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Tony Walsh/UGA
Georgia wide receiver Jermaine Burton, seen in last season’s game against Mississippi State, is recovering from a knee injury.

Dawg bites: Receiver injuries, Australian punters, Power 5 opponents

Kirby Smart got a little testy in his Zoom meeting with the media after Saturday’s scrimmage, when one of the Georgia beat reporters asked for an update on Arian Smith and Jermaine Burton, the second and third Dawgs receivers to be injured this spring (after George Pickens). 

You guys got to do your job, but you all certainly overreact to a lot of things,” Smart said. “I was really disappointed at the way everything was handled. Jermaine Burton is fine. He has no structural damage. He was out there today doing exercises, doing conditioning, doing different things. Jermaine Burton’s going to be fine.” 

Wide receiver Arian Smith, seen in last year’s game against South Carolina, sprained his wrist in Saturday’s scrimmage. (Tony Walsh/UGA)

He continued with the crux of his complaint, several reports that Burton likely will be out for the remainder of spring practice: “For anybody to report the length of time he’s going to be out, that’s really unfair because if our doctor and our team doctors don’t know that, then I don’t know how anybody else would because they would have seen the MRI, they would have seen the X-rays, and there’s nobody else that has seen that. So, it’s unfair to put misinformation out there for sure.”

As for Saturday’s injury to Smith, Smart said he “sprained his wrist and he should be fine. I don’t know if he’ll be back Monday. I don’t know that. They’re still doing the X-rays, but I know he sprained his wrist.”

Back to his complaint: “Let’s don’t have a lot of overreaction, if you don’t mind. Hey, you ask me, I tell you. Jermaine hyperextended his knee. He’s day-to-day. That’s what it is, it’s not anything past that. I don’t think that we should sensationalize the other things because it’s all part of football. We had other guys get injured today and it’s a lot bigger deal when everybody writes about ‘Oh, a receiver! Another receiver’s hurt!’ Receivers are going to be fine.”

Now, it’s only fair to point out that, where Burton was concerned, Smart’s “you ask me, I tell you” scenario didn’t really apply. After Burton went down in Tuesday’s practice, there was no information on the injury forthcoming from the Georgia staff. 

So, news reports leaned on the player’s high school coach, others who had talked with Burton, and prevailing medical opinion on how long it generally takes to recover from a hyperextended knee: two to four weeks.

If Smart had addressed the issue Tuesday, instead of waiting four days, his assessment that it’s not that big a deal and Burton “is day-to-day” would have led the initial reports of the injury.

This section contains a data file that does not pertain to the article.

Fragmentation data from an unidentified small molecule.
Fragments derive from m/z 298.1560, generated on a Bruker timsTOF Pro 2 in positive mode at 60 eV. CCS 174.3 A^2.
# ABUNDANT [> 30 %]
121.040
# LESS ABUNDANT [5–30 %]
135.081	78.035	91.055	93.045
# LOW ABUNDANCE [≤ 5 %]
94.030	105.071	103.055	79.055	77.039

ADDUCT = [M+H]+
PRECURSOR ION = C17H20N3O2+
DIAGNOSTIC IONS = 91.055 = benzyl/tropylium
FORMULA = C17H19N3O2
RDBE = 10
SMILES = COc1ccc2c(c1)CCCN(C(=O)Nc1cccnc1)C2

Generally, if you want to control the message, it’s wise to get out ahead of the story.

Of course, if Smart seemed a trifle sensitive on the subject, it’s understandable, considering that the need to replace Pickens’ game-changing talent looms ever larger with each new injury to a receiver. (Two other receivers, Dominick Blaylock and Marcus Rosemy-Jacksaint, are missing spring drills while rehabbing earlier injuries.)

At this point, I’d say the odds of Georgia looking to the post-spring practice transfer portal for an experienced receiver probably have ratcheted up quite a bit in the past couple of weeks.

Georgia quarterback Carson Beck practices for the Bulldogs’ scrimmage Saturday on Dooley Field at Sanford Stadium. (Tony Walsh/UGA)

In other comments Saturday, Smart addressed one of the spring’s main projects, saying that the main thing the Dawgs’ secondary needs is experience. “We’re a long way from being ready in terms of what we need to do with the secondary, because we’ve just got a lot of inexperienced players,” he said. “We cannot have enough of those situations: scrimmages, passing, all of the different looks we get, because we need experience.” … As for the rebuilding offensive line, Smart said, it is “not where we need to be. We’re still moving some parts around.” … Asked to assess the three-way battle between Carson Beck, Stetson Bennett and Brock Vandagriff for backup quarterback behind declared starter JT Daniels, Smart basically punted, saying “All three of those guys are getting reps and all three of them are going to be really good players.” Asked to elaborate, he just said all three have their strengths and weaknesses. … About his team getting vaccinated for COVID-19, he said: “We’ve had the ability as coaches to get the vaccine, which is important, and our players will have the ability to do that moving forward.” Georgia is not requiring the shots, but “the doctors can talk to our team and educate them on the benefit for their families, for the group as a whole, and safety purposes, so we’re trying to encourage that,” Smart said.